In this episode of Border Security two segments show travelers from Canada applying for admission to the US in visitor status. In one segment, the travelers were able to convince the inspecting officer that they would only be engaged in legitimate activities while in the US. In the other, the evidence the traveler presented suggested that he would engage in unauthorized employment, and thus his application for admission was denied.
The TV narrative
Three Canadian¹ college students en route to Mt. Baker were referred to secondary inspection. The questions related to the car that they were driving because it belonged to a friend of one of the students.
“Does he know you have it?”
“Did he say it was ok for you to drive it across the border?”
“Did he give you a letter that says you are authorized to drive his car in a foreign country?”
“He didn’t give me a letter.”
And, then, after an awkward silence, “how do I know you didn’t steal it and he hasn’t reported it stolen yet?” The officer almost begins to smile after asking this question, then instructs the three Canadian students to sit on the bench while he inspects the vehicle. After checking the vehicle against a database of cars reported stolen, the inspecting officer admits them to the United States.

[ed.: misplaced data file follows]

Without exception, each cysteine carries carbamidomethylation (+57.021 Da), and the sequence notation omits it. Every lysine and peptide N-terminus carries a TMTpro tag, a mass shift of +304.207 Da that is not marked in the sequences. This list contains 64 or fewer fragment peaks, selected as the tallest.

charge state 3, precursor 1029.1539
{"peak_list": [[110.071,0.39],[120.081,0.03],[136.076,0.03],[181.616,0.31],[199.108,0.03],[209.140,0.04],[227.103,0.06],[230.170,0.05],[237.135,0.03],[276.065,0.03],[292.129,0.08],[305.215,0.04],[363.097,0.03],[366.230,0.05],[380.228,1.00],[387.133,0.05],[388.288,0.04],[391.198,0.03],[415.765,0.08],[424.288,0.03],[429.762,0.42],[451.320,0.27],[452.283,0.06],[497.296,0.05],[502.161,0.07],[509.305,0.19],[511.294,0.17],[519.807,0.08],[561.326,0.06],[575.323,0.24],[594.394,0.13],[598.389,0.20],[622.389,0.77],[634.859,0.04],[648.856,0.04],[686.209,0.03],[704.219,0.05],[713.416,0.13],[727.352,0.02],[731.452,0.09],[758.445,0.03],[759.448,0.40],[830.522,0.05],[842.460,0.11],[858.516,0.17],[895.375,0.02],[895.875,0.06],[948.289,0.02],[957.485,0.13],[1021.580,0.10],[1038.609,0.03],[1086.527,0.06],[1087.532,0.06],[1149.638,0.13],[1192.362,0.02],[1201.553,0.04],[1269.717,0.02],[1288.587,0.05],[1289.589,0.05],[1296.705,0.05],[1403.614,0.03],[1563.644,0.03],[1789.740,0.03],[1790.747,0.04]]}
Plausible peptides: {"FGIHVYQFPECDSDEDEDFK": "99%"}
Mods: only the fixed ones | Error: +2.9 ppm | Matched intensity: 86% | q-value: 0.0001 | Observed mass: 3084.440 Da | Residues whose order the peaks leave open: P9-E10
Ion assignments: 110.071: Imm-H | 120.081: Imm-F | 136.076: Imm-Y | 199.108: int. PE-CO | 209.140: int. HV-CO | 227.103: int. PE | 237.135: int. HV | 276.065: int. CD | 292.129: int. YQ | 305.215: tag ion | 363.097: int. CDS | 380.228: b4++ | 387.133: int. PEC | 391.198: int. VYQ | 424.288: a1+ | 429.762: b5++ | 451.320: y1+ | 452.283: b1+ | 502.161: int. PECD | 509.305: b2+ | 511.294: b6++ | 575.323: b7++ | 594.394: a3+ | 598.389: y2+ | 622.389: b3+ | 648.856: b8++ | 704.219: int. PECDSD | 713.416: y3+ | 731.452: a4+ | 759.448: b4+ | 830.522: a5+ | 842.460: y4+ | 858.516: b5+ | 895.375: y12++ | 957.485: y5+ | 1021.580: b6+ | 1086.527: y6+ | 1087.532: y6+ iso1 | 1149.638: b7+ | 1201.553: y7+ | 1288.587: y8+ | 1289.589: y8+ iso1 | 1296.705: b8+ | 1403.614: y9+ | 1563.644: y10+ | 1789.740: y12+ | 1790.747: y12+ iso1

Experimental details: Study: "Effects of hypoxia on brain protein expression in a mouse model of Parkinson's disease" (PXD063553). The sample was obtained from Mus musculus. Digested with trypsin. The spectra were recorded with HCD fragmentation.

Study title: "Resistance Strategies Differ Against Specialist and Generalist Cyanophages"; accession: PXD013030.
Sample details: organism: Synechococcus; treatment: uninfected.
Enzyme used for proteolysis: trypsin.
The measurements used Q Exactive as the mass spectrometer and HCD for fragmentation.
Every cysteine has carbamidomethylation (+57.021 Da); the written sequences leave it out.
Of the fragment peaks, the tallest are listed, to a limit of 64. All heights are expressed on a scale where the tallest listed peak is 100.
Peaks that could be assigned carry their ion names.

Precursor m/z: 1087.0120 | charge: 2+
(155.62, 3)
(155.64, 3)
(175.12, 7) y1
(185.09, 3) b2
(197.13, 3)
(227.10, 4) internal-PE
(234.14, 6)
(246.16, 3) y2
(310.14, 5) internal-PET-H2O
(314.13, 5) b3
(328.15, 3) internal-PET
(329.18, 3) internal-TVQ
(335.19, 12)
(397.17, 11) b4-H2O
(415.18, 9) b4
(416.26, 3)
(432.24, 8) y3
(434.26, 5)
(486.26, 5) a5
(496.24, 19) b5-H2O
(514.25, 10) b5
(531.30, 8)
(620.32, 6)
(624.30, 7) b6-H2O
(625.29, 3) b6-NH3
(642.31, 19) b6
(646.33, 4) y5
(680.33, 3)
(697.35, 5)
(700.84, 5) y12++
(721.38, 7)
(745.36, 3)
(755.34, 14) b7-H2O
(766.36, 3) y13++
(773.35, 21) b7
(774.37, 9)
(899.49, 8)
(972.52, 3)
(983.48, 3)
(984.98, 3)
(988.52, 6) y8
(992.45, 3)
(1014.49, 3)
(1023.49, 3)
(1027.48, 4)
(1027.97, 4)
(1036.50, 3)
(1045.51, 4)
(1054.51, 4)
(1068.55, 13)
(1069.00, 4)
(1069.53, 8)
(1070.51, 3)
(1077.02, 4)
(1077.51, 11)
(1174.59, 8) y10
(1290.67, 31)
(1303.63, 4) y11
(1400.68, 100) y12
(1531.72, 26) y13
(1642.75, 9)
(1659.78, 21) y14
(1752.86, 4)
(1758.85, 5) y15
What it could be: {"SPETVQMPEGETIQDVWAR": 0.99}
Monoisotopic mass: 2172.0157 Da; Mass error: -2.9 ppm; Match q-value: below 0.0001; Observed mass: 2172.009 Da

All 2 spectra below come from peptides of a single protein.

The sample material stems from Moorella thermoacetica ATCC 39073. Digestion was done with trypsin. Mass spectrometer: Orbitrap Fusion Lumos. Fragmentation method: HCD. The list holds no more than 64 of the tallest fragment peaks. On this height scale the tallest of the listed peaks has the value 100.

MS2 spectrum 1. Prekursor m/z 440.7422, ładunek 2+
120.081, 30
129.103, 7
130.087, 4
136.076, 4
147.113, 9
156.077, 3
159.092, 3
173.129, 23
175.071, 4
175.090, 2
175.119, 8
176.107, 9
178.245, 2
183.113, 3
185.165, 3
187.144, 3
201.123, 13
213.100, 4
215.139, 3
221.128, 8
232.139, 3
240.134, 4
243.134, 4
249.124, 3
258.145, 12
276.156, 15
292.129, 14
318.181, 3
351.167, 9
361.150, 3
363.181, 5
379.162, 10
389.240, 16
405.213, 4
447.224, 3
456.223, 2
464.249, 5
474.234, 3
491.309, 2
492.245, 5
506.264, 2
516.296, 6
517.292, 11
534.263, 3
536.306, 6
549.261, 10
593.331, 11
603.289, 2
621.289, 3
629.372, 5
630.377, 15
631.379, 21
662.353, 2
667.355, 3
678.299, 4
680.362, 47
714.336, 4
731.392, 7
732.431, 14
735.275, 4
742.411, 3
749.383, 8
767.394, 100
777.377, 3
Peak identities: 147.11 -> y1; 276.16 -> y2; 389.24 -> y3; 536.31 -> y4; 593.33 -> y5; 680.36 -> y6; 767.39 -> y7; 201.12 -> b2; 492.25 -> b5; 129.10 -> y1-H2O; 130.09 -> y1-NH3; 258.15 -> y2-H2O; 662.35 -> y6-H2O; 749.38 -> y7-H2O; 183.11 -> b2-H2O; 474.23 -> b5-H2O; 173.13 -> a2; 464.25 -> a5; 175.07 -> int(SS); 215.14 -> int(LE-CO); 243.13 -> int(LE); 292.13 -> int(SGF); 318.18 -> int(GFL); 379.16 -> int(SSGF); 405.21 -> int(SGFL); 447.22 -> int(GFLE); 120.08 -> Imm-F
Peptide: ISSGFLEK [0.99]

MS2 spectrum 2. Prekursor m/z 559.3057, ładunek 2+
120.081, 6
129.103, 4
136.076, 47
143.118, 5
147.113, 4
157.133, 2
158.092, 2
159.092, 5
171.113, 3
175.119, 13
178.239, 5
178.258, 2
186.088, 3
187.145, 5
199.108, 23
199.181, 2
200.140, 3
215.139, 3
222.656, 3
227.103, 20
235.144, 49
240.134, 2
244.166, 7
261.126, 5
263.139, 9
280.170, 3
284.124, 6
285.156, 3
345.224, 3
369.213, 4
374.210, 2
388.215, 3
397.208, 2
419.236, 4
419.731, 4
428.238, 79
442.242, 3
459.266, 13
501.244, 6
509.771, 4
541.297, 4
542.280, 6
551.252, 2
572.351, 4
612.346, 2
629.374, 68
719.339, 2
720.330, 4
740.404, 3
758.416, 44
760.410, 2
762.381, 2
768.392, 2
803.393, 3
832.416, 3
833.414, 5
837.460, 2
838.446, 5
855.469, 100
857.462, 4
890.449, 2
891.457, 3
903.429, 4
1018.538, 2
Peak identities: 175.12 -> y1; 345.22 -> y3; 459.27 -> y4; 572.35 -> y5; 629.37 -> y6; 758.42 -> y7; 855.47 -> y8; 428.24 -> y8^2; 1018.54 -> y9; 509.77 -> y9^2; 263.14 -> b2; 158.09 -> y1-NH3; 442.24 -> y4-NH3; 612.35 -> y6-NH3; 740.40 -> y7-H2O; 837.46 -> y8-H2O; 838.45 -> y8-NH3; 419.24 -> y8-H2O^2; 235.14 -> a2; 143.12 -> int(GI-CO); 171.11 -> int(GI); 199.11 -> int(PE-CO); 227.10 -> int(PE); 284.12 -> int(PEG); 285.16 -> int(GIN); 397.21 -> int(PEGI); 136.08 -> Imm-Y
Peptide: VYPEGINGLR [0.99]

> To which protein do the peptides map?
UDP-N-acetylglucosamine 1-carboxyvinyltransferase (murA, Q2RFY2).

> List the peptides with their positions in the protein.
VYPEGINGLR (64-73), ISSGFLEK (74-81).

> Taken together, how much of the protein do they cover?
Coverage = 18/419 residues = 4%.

Section 101(a)(15)(B) of the Immigration and Nationality Act (“INA”) and section 214.2(b) of the Code of Federal Regulations define non-immigrant visitor status. US Customs and Border Protection’s (“CBP”) Inspectors Field Manual explains how this agency interprets the law. Every applicant for admission to the United States in visitor status must be able to demonstrate that he or she:
- has a residence outside the US that he or she does not intend to abandon,
- is entering the United States temporarily, and
- will engage only in legitimate activities while in the United States.
What happened here
Since these applicants for admission were college students in Canada, there was likely little, if any concern over whether they met the first two requirements. As seen on TV, the inspecting officer wanted to make sure they were engaging in legitimate activities, namely lawful possession and operation of the vehicle they were using. After he checked the status of the vehicle to confirm that it was not reported stolen, this concern was addressed and they were admitted to the United States.
On his way to North Carolina by way of the Blue Water Bridge port of entry in Michigan a Canadian draftsman was referred to secondary inspection. His reason for visiting the United States was that his boss asked him to come down and meet with a manager. According to the traveler, he draws “process layouts” for a Canadian company and its sister plant in North Carolina. The inspecting officer appeared to be concerned that he would be working in the US, despite assurances from the traveler that “these are just meetings.”